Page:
KEY: Leadership isn’t about causing people to feel comfortable, it’s about taking them into their God-designed destiny.
• Tim Jack’s God’s Field Needing Wise Leaders
• Dr Murray Capill’s Winsome Preaching
• Dr Ed Delph’s Four Strategic Questions That Leaders Need to Answer…Now!
• Dick Hardy’s Does Your Church Board Follow the 18 Rules of Engagement?
• Brian Nixon’s Mind Matters: Atheism and Agnosticism
GOD’S FIELD NEEDING WISE LEADERS
Tim Jack, Apostolic Church Australia National Leadership Team, shares a leadership principle…
Wheat and weeds. One is cultivated and one grows, seemingly, by itself.
Jesus used parables to introduce the kingdom of God to people who had seen more religion than was good for anyone. See Matthew 13 for example.
The kingdom of God exists in the hearts of those in whom it had been planted. The evidence of the kingdom is revealed in faith-born action.
The kingdom, like wheat, is cultivated
It is the intentional work of God who uses his people to …
• Pick (reap)
… the kingdom which he himself oversees.
In the midst of the evidence of the kingdom’s presence, Jesus told of an enemy who deliberately sowed weeds in the wheat field.
This enemy – Satan – according to Jesus’ parable, is as intentional as the wheat farmer. Each has a plan. Each works to accomplish his plan. One for good; the other for evil.
Jesus’ answer to this challenge
His remedy for the farmer’s dilemma was to wait for time will reveal the nature of the harvest. Of course, small green shoots are delicate and the removal of one could damage the other. At immaturity, these shoots are not easily distinguishable and the hasty farmer may, in his enthusiasm to destroy the bad, destroy the good as well. At maturity, each can be seen for what it really is.
So wait, Jesus said. Let maturity reveal the nature of each.
This is wisdom, par excellence. Leaders are appointed to care for a ‘field.’ Invariably, each field has good and bad co-existing, growing side by side.
Weeds start because of the intentional action of the enemy!
• Weeds do not necessarily exist because the leader is poor at his craft, inexperienced or unskilled.
• Leaders must possess wisdom and confidence to wait until the true nature of what grows is evident.
• Over-enthusiastic leaders can address ‘weeds’ too early before their true nature is revealed.
• Lazy leaders address weeds too late, long after the weeds have had the opportunity to sow a second generation of seed, allowing a small problem to grow exponentially.
Leaders of churches care for a field, God’s field. Leaders…work the field wisely. Work the field well. Learn when to act. Learn how to wait.
Tim Jack, Apostolic Church Australia National Leadership Team, is moving into the next God-prepared exciting opportunity for his own ministry! News and links – firstname.lastname@example.org / mobile: 0412 277 918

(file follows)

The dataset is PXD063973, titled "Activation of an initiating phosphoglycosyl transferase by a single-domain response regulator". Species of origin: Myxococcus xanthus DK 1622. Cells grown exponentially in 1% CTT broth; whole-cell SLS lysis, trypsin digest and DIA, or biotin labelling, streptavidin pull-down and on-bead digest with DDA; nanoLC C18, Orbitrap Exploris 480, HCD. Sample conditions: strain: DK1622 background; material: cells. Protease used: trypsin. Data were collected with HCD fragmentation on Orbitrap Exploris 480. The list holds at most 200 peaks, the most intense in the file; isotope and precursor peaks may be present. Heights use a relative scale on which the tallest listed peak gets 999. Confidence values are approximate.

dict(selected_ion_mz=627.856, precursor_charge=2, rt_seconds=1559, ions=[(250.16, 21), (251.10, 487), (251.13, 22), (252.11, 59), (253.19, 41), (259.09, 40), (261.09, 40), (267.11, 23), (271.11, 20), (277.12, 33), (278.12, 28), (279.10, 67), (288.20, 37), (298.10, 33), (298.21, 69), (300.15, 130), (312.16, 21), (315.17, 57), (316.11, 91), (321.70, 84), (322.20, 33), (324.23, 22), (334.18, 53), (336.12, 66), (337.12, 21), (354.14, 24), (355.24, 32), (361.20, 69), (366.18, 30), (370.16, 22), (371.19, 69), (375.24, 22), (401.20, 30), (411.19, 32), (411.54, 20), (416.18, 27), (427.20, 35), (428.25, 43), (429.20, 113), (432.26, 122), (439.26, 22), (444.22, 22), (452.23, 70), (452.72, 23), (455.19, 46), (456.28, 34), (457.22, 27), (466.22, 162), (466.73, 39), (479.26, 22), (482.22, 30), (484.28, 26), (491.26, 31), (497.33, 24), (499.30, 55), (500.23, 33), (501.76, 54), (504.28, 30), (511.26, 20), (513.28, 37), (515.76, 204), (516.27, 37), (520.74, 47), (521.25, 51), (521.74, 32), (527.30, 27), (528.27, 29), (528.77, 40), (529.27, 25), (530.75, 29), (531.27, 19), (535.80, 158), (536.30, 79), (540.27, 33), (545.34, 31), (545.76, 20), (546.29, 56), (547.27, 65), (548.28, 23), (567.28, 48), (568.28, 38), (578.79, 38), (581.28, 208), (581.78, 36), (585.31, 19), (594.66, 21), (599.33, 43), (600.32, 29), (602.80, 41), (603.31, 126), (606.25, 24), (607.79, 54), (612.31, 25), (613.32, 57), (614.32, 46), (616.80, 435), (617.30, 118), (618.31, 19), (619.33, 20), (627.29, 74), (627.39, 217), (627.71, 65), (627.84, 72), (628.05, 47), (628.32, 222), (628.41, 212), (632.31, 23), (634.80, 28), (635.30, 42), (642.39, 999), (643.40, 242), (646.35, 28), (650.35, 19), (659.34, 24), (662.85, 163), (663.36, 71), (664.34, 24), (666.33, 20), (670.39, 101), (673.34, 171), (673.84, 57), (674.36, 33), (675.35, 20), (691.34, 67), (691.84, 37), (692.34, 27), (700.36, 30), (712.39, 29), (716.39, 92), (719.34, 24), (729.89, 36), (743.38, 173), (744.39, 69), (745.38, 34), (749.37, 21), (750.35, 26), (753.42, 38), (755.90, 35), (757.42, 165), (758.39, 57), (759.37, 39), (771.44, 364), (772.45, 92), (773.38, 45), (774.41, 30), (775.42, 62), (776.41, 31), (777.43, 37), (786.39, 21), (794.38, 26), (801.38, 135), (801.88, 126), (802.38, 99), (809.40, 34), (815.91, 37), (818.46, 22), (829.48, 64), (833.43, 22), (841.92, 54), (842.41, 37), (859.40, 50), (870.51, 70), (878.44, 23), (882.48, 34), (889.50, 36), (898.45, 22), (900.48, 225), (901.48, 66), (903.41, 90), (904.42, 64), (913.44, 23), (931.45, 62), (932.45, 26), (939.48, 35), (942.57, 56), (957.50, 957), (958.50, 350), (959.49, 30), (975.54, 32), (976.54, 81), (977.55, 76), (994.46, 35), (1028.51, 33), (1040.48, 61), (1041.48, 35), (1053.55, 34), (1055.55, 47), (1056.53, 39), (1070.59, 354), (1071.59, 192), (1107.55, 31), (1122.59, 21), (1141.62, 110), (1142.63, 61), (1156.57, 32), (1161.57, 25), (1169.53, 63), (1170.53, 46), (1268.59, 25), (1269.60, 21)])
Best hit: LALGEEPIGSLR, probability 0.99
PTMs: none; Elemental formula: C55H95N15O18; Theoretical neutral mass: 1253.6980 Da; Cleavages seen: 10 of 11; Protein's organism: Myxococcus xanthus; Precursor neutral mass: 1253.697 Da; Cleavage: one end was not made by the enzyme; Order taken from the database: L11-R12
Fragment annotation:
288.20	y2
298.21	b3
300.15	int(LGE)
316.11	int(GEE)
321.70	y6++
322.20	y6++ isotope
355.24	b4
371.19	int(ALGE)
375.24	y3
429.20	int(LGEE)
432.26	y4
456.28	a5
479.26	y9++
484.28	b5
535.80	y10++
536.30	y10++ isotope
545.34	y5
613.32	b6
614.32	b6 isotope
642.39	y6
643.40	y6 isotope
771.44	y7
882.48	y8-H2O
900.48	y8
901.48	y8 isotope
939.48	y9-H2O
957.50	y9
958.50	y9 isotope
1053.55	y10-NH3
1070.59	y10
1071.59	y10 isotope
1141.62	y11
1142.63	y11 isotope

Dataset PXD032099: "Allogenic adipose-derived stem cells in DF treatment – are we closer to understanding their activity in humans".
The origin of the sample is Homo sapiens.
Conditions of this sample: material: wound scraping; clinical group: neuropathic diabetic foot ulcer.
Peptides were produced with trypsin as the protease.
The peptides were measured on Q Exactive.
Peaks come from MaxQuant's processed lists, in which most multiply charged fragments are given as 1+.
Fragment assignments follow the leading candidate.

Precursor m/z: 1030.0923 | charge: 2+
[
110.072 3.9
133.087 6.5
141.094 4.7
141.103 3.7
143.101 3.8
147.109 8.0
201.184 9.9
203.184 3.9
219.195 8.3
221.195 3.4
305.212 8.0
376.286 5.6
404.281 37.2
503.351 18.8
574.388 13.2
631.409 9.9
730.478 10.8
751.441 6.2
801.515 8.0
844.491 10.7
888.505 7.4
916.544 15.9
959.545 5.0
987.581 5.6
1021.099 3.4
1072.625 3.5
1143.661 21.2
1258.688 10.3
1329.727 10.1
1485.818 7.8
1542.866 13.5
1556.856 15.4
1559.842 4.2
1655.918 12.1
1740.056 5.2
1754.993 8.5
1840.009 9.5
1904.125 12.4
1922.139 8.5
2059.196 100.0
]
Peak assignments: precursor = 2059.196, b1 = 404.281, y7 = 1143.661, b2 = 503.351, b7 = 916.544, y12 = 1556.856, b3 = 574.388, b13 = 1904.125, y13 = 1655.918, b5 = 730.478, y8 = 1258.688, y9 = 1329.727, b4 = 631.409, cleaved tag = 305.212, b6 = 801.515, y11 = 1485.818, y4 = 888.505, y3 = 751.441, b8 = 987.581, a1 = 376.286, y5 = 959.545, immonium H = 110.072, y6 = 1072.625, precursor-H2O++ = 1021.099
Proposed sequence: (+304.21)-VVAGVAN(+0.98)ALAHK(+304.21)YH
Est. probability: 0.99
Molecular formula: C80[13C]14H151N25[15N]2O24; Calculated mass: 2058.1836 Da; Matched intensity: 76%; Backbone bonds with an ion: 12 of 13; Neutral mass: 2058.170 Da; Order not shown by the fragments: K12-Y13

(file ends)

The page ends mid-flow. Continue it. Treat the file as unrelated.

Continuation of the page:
Dr Murray Capill points out great qualities of Bible-centred, Christ-centred preachers…
There is often a quality in the best of preaching that is well described by the word ‘winsome.’
Winsome preaching is …
• Engaging. It is also…
• Attractive – has a certain attractiveness to it
• Involving – draws the listener in
• Persuasive – rather than coercing, it persuades
• Inspirational – rather than berating, it inspires
• Easy-to-listen-to – even when the subject matter is hard to understand, or take
• Appealing – the preached word appeals
• Irresistible – yes, it can even be irresistible.
What is it that makes some preaching winsome? What made Jesus’ preaching like this, so that the crowds heard him gladly? What enables a preacher to put difficult truths in an engaging way? What is it that differentiates this kind of preaching from other sermons that are, to be honest, sheer hard work from beginning to end?
These questions are not so easy to answer. That is partly because in good preaching there is always a quality that defies analysis. We ought to expect that if preaching is the Spirit-enabled proclamation of God’s word.
Ultimately what makes preaching winsome is the irresistible power of the Holy Spirit. The Spirit brings biblical truths home to people’s hearts in a compelling and gripping way. He is able to…
• Make truth lodge and settle where otherwise it would be resisted.
• Excite in hearers an interest in and desire for the truth where once they had no biblical appetite at all.
• Take the ordinary words of an ordinary preacher and make them sweeter than honey.
As the Holy Spirit ministers in this way there are things a preacher may do to aid or hinder the process. I’ll suggest four things that aid winsomeness in preaching. Preaching is more winsome when…
1. The tone is that of loving persuasion
In winsome preaching there is a certain urgency and intensity, but it is shaped by love for those listening. The tone of the preaching is not strident, dominant, authoritarian or bombastic. Rather, the tone is caring while forceful and gentle while authoritative.